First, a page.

Monday, April 02, 2007


One of the easiest ways to discover that not everyone views the world the way that you do is to talk about distance. Growing up in a large country and in an area with more than it's share of traffic, fifteen miles can easily take an hour. Going to meet someone who lives on the other side of town can take a bit, and yet, it's not considered a big thing. (There is of course the Virginia/Maryland divide wherein folks who live on one side often act as if huge effort is require to cross the river, but that's a whole other entry.)
I met a woman from Australia who lived in London for a bit. A guy she dated broke up with her because the forty minute (with traffic) distance for them to meet up was too much for him. (We scoffed.)
I talked with a woman in New Jersey who worked early hours (6:30am -3:30pm) because her commute was thirty miles. In reviewing someone's request to change networks (insurance stuff) she was shocked that the person indicated this change would put them thirty minutes from the nearest doctor - to her thirty minutes was thirty miles and that seemed way too long for a doctor.
More recently a new restaurant has opened up near work (finally) and several people who knew I had been to check it out asked if I drove and if so where did I park. This restaurant is two blocks away. They are long blocks, but there are only two. It is a ten minute walk.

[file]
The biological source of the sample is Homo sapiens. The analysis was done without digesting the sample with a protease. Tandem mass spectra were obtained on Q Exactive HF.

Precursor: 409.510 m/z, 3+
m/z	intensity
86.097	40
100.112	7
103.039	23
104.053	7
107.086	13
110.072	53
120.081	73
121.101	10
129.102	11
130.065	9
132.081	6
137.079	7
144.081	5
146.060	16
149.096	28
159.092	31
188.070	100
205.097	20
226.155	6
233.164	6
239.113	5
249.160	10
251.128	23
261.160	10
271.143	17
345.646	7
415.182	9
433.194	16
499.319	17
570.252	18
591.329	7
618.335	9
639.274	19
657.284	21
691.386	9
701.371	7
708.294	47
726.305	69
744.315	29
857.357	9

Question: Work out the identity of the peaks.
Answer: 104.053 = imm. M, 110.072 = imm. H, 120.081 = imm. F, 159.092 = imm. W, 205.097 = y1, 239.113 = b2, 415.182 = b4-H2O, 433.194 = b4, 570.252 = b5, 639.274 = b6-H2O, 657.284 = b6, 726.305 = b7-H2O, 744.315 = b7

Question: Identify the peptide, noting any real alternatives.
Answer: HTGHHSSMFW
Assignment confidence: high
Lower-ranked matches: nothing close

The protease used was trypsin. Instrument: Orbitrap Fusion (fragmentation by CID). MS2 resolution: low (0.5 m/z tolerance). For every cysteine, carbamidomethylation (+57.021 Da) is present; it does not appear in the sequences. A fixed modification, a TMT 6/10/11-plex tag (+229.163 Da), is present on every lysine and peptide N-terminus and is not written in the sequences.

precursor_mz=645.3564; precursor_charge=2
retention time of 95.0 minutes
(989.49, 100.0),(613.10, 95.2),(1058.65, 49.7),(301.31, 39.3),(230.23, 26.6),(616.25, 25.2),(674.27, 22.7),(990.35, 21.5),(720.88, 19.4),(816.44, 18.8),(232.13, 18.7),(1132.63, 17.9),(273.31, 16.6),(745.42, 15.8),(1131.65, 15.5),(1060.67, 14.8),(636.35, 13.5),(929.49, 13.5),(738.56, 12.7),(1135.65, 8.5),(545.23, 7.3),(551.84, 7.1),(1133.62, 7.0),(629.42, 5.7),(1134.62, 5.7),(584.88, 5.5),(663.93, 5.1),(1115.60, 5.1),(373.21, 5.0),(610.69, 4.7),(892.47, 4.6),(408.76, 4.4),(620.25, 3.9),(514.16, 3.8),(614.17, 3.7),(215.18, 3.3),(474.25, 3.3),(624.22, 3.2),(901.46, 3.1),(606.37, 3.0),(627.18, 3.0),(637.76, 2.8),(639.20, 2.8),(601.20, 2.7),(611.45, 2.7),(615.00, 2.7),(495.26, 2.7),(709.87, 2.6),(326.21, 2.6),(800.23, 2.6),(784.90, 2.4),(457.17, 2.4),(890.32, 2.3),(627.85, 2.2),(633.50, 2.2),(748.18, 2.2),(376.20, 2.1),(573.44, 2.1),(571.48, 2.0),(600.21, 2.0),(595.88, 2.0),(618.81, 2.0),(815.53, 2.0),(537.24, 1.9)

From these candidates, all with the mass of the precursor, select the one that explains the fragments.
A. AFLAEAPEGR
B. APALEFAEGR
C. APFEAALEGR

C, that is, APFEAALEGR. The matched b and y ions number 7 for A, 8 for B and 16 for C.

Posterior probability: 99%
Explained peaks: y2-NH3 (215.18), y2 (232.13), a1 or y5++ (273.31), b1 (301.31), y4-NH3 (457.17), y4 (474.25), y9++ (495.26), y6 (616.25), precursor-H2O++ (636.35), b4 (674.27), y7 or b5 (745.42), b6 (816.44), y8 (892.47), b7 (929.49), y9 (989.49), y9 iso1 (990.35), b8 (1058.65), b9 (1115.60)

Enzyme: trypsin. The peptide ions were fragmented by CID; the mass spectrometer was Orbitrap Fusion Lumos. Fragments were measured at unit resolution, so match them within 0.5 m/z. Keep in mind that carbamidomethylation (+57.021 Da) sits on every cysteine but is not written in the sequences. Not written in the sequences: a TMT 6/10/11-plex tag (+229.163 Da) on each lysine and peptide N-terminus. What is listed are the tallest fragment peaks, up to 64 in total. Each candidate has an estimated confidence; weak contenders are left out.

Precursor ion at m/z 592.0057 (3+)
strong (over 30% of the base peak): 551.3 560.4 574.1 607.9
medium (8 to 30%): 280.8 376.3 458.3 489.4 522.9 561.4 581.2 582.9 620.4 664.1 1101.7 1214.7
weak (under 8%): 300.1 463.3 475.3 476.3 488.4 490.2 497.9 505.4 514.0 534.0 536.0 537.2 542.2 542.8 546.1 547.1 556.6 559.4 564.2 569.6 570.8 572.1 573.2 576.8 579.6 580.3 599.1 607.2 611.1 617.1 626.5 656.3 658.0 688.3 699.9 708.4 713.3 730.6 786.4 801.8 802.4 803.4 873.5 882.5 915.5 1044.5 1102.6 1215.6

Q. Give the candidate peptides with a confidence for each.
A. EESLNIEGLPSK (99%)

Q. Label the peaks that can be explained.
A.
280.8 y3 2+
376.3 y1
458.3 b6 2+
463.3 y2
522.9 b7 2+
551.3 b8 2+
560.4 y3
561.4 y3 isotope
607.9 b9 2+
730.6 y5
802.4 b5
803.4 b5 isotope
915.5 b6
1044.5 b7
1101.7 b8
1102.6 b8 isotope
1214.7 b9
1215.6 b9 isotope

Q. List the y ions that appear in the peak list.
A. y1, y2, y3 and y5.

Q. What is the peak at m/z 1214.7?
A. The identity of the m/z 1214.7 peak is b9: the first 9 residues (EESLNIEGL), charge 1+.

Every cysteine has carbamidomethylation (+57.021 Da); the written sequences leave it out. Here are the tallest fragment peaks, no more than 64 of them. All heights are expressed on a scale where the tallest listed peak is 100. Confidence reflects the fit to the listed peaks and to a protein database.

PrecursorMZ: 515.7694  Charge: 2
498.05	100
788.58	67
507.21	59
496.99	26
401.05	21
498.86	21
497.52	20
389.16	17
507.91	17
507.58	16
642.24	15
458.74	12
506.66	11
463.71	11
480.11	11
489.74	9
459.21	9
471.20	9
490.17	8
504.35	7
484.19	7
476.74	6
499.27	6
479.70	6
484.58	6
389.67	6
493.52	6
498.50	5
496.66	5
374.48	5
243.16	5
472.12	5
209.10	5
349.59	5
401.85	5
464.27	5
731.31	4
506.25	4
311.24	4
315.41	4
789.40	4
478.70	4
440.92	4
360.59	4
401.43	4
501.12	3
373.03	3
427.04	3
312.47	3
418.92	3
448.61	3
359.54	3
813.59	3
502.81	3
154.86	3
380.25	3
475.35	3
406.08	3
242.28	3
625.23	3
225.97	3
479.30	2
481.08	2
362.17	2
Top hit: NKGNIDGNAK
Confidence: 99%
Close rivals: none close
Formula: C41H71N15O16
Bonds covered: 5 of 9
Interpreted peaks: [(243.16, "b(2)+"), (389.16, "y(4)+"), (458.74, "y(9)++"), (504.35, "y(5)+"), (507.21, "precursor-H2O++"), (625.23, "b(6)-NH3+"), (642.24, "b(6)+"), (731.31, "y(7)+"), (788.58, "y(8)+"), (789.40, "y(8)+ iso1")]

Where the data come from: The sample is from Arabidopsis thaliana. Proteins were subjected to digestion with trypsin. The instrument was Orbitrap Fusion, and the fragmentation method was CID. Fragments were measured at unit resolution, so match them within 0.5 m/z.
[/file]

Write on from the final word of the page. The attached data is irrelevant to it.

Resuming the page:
Now, since inclusivity is a primary theme in my life these days, I recognize I have to allow for all sorts of walking preferences in life. I am not telling anyone they have to walk, although I have suggested it seems that getting the car out of our parking lot would take at least five minutes, and then finding parking another five, such that all gained time would be lost. (It would make sense on an icky day, but all the days these conversations have occurred were beautiful.) But to each their own.
Of course in my current car use reduced life, it is easier for me to opt for walking since my car is typically not at work with me. And since all told, I get close to a mile of walking in just getting myself to work, two blocks seems even less.
Of course, I was confronted with a contrasting example myself when in Bethesda recently. Being the downtown area that it is, there are multiple Starbucks to choose from. My friend and I had met in the vicinity of one, but opted to go to the other since it had outdoor seating. I had assumed one of us would drive until my friend started walking. And then I realized that really we are talking about six, maybe seven, blocks each way. Nothing really. And so walk we did. (Although upon our return my friend did comment she thought she had done her walking for the day.)